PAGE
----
• What is needed is a method of assessing system weaknesses and threats to best uncover a design strategy for employing corrective countermeasure actions through a cost-optimized roadmap.
  • SUMMARY OF THE INVENTION
  • The present invention is directed to a method of automating security risk assessment and management with a cost-optimized allocation plan. In one embodiment, the method, which is operable in a computer system, comprises presenting an on-line survey question; receiving, in response to the on-line survey question; a user-provided answer; extracting data from the computer system; calculating, in response to the user-provided answer and the extracted data, a security risk; and producing, in response to the security risk, the cost-optimized allocation plan. The method of the present invention further comprises recording the data and the user-provided answer in a data repository.
  • The on-line survey question comprises an inquiry regarding vulnerabilities, threats and countermeasures. The step of extracting data from the computer system comprises analyzing data from the computer system to determine what changes, if any, occurred within a specified period of time. The data include at least one of: anti-virus logs, anti-spy ware logs and system event logs.
  • The step of producing the cost-optimized allocation plan comprises using a game-theoretical approach. The step of producing the cost-optimized allocation plan further comprises calculating a cost for risk-mitigation countermeasures to a vulnerability-threat branch. The risk-mitigation countermeasures include at least one of: firewall, intrusion detection, and virus protection. The step of calculating the cost for risk-mitigation countermeasures includes assigning a percent improvement of the countermeasures to the vulnerability-threat branch. The cost-optimized allocation plan comprises changes to break even a cost differential of an expected cost of loss (ECL).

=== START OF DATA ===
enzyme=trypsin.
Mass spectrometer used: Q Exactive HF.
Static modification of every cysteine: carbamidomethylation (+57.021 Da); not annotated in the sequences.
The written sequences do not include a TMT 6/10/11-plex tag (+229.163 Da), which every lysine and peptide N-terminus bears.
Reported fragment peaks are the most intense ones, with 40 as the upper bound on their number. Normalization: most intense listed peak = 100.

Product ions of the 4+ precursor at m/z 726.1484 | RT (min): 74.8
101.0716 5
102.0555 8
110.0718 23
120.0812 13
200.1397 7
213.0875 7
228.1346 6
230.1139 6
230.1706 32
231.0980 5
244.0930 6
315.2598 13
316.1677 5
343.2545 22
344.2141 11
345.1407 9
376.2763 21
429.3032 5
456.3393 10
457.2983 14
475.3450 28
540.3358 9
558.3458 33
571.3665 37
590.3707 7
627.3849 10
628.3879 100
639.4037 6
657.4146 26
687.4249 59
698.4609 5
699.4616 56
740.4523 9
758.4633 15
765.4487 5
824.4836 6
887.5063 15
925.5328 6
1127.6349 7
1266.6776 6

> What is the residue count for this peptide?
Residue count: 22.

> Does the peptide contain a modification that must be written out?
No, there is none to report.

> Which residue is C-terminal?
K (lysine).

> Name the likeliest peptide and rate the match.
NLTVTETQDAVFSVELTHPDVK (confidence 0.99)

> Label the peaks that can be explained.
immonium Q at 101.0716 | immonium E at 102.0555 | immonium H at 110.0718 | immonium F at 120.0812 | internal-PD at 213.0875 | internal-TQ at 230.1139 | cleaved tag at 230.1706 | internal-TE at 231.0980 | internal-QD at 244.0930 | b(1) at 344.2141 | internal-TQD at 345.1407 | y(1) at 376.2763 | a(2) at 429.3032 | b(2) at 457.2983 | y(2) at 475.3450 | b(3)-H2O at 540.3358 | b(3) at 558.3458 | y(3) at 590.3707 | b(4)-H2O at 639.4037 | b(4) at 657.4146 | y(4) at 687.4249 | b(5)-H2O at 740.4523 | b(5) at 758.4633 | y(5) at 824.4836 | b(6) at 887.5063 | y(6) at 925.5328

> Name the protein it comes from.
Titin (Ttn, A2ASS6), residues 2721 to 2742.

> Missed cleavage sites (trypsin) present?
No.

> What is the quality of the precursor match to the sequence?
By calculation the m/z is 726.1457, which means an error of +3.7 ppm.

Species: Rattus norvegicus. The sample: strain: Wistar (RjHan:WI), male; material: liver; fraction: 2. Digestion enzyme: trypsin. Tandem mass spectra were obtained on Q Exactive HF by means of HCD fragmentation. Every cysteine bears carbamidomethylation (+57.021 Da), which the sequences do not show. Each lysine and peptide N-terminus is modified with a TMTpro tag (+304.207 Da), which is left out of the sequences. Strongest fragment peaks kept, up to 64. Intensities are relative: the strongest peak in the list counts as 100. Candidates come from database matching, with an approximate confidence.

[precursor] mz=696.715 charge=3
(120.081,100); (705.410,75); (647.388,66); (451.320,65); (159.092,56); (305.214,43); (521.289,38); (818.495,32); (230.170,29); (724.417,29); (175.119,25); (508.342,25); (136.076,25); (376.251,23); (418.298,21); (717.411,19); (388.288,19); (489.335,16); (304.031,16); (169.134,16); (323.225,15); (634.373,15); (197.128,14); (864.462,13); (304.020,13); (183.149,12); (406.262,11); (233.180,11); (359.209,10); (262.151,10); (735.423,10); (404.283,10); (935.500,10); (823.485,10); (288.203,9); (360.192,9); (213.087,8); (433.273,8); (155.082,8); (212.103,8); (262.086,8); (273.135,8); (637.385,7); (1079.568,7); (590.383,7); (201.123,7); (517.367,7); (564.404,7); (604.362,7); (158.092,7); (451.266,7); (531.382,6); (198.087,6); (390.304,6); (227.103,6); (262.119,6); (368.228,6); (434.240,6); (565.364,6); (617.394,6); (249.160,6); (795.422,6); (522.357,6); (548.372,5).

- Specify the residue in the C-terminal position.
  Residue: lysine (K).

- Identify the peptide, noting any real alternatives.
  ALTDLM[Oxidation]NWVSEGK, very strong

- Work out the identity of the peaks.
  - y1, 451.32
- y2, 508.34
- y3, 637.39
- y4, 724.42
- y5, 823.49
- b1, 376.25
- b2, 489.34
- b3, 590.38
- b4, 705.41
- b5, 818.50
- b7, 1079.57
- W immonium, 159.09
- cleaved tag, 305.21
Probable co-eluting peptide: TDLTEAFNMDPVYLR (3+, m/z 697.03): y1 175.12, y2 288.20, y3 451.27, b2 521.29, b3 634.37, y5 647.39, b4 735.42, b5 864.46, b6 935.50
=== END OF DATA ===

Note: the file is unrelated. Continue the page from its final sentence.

• In another embodiment of the present invention, a method, operable in a computer system, of automating security risk assessment and management with a cost-optimized allocation plan, is disclosed. The method comprises presenting an on-line survey question; receiving, in response to the on-line survey question, a user-provided answer; extracting data from the computer system; recording data from the computer system; recording the data and the user-provided answer in a data repository; calculating, in response to the user-provided answer and the extracted data, a security risk; and producing, in response to the security risk, the cost-optimized allocation plan using a game-theoretical approach, wherein the cost-optimized allocation plan includes changes to break even a cost differential of an expected cost of loss (ECL). A user can also include diagnostic questions using an XML file to add, delete or modify an already available questionnaire or survey.